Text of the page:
Road tripping with a baby can actually be a ton of fun. But like with most things in life, it is much more enjoyable the more planned and prepared you are. So, plan ahead, make a list with all the essentials baby will need, and mentally be prepped to listen to lots of Mickey songs on CD. Creating a checklist and having all our bags packed and by the door the night before made the morning leaving super smooth. Also, making sure we had something that seems to automatically soothe him and put him in a good mood, saved us a few times. For Hudson, this is his personalized Mickey CD. I know there is tons of controversy with screen time, but we did allow Hudson to watch a couple shows on the IPad when we needed to help occupy him for a few minutes. Don’t judge. Sometimes you just need to do what you need to do. If that’s not your thing, that’s great but I would think about the things that work well to entertain and occupy baby and implement those. Overall, if you are debating between road tripping and flying, I think road tripping was a fun and less stressful environment to introduce Hudson to travel. In a couple weeks, we will be taking him on his first flight to New York, so a flying with baby post will be coming soon. Hope these tips are helpful and if you have any baby road trip tips that worked well for you, I would love to hear them. Leave a comment below!

Why I Wake Up at 5 am as a Stay-At-Home Mom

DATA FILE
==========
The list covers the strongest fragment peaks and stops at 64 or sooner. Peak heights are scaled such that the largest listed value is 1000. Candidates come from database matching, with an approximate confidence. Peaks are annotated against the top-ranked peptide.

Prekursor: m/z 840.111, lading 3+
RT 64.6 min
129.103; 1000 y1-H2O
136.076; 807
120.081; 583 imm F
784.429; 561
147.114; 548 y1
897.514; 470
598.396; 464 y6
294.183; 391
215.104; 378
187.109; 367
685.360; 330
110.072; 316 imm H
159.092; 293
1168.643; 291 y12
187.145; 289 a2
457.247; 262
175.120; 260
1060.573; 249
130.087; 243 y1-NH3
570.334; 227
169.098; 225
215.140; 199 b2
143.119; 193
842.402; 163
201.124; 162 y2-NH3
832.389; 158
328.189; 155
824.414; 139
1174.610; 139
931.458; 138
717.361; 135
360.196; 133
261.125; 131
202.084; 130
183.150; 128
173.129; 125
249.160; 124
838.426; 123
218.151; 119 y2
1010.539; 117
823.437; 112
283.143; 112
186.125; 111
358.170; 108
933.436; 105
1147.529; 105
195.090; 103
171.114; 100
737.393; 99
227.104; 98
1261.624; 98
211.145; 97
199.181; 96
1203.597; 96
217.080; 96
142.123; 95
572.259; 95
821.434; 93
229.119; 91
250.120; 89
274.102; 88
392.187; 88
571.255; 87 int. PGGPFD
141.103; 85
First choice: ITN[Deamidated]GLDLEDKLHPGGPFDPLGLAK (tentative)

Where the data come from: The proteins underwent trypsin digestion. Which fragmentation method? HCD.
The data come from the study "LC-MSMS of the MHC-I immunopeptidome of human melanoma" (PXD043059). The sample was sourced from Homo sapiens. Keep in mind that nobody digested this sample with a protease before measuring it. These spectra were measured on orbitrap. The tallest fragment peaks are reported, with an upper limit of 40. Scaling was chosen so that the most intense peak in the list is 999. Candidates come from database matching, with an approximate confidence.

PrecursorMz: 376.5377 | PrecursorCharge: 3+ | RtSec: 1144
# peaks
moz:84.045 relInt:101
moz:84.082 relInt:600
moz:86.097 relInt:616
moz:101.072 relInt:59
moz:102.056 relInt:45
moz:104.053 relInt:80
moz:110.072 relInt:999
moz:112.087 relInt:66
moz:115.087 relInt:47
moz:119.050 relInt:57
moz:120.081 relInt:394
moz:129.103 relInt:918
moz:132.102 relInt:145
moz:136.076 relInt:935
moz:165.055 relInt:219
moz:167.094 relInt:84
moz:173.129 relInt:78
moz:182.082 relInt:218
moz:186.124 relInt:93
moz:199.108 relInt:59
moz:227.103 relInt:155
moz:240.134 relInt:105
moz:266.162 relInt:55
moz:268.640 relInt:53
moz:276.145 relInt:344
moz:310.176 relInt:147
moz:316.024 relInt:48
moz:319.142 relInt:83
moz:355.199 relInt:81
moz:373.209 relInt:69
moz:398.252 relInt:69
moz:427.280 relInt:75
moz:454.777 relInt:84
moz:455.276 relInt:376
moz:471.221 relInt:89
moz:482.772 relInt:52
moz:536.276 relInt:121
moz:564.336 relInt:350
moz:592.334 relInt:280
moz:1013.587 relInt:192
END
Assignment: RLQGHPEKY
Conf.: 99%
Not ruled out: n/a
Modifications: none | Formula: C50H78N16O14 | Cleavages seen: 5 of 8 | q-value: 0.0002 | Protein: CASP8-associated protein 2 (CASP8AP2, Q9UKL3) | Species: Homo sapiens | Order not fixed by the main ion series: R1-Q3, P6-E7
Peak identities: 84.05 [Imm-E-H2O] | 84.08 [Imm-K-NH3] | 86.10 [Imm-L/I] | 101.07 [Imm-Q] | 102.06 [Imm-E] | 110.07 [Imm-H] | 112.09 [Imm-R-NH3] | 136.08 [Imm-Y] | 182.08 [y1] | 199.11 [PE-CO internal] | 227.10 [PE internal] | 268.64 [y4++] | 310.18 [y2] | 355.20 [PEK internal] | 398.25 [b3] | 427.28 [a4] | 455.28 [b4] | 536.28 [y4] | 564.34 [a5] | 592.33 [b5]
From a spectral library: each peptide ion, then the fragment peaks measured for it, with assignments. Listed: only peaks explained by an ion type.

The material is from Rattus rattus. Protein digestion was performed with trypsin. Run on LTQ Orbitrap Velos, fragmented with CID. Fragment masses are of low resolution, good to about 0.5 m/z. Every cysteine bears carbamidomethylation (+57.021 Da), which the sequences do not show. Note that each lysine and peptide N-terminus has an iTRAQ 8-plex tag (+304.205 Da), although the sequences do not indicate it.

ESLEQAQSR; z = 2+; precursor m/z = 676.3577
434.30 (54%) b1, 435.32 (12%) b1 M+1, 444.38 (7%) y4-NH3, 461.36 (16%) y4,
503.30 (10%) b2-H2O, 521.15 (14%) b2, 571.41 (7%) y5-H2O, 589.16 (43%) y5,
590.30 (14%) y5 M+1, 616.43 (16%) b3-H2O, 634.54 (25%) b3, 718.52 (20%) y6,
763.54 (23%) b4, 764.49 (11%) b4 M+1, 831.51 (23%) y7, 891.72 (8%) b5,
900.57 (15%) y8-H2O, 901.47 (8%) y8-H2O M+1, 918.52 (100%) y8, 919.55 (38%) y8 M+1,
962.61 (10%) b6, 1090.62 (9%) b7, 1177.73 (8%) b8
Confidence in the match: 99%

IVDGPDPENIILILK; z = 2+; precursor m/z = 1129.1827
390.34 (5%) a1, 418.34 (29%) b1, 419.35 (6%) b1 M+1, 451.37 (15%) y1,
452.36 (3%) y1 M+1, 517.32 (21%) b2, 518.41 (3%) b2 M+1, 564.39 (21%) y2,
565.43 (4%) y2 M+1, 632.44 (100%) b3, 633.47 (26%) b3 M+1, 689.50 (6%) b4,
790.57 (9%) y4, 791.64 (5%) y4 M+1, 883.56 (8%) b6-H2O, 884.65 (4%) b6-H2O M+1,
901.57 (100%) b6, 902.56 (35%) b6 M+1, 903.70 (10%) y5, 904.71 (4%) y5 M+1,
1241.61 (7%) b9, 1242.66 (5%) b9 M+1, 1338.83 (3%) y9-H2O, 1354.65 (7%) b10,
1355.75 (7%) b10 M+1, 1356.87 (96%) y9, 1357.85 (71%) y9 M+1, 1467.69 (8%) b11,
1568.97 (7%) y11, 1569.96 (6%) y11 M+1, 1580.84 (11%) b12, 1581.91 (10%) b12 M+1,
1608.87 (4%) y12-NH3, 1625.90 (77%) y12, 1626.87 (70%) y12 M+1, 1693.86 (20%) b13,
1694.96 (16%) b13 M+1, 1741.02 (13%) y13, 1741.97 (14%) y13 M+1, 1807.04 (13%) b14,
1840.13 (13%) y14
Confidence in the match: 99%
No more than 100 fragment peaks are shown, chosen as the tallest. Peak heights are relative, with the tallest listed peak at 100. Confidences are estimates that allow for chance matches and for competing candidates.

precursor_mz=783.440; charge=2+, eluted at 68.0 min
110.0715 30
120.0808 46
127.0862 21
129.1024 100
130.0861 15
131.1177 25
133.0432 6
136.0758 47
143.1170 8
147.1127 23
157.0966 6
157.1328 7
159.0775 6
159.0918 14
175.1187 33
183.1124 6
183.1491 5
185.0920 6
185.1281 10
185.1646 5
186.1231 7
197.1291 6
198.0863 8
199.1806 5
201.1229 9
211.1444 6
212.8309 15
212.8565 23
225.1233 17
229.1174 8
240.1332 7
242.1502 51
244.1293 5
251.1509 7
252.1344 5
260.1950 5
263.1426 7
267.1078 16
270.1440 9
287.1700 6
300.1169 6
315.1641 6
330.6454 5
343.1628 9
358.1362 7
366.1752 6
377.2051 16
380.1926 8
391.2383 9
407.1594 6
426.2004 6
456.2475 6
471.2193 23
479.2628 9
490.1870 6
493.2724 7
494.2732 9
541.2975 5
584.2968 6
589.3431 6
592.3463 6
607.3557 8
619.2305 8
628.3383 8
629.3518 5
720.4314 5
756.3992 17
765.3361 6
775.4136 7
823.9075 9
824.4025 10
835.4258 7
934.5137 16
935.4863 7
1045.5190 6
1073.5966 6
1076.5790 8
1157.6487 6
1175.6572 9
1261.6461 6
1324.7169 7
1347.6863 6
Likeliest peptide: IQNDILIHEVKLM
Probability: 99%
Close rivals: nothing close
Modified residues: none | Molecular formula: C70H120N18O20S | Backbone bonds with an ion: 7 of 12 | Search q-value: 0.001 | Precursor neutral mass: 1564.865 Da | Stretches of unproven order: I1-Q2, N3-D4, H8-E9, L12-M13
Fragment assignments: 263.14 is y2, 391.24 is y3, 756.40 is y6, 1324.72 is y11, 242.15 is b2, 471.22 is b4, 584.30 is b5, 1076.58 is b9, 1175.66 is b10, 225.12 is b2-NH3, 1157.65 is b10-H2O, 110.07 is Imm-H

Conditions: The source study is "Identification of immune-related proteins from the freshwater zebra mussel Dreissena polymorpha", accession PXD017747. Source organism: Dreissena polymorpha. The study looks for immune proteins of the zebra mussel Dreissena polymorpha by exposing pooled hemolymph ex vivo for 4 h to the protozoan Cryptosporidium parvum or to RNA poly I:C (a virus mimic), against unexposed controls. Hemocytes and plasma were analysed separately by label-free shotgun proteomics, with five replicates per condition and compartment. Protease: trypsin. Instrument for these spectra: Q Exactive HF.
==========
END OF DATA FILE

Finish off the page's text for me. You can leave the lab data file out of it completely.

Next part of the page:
I wake up around 5 am every day during the week. You might be wondering: why? It is not like I have to get ready and commute to work. My job is right in this home, being mom to sweet Hudson. There is no commute. No need to get dressed. No need to do my hair. Why would I wake up nearly 2 hours before my baby? The short answer: because I have tried sleeping in and waking up when he does and I hate it. I start my day with the sound of crying and serving. Crying and serving is just part of my job description but in order to best handle the crying and to be able to serve and love Hudson the best I can, I need time before he wakes up. Most people would not think twice about the need to be awake at least an hour before starting their job. You can’t roll out of bed and start working and expect to do a quality job. It is easy to apply this to jobs that require you to go into an office or be dressed professionally or in some type of uniform, but for some reason this logic seems to not always be applied to being a SAHM (stay-at-home mom). This mom thing, is the very best job of my life, but it is even more challenging than getting a room full of 14-year olds excited about semi-colons. Just like I needed that hour drive to work to sip coffee, pray for my students, and listen to The Daily podcast; I need that same hour to sip coffee, read my Bible, write down memorable experiences with Hudson from the previous day, and pray. I am not able to do my best job as mom and wife, if I don’t allow myself this time before the sun rises to process, pray, and prepare.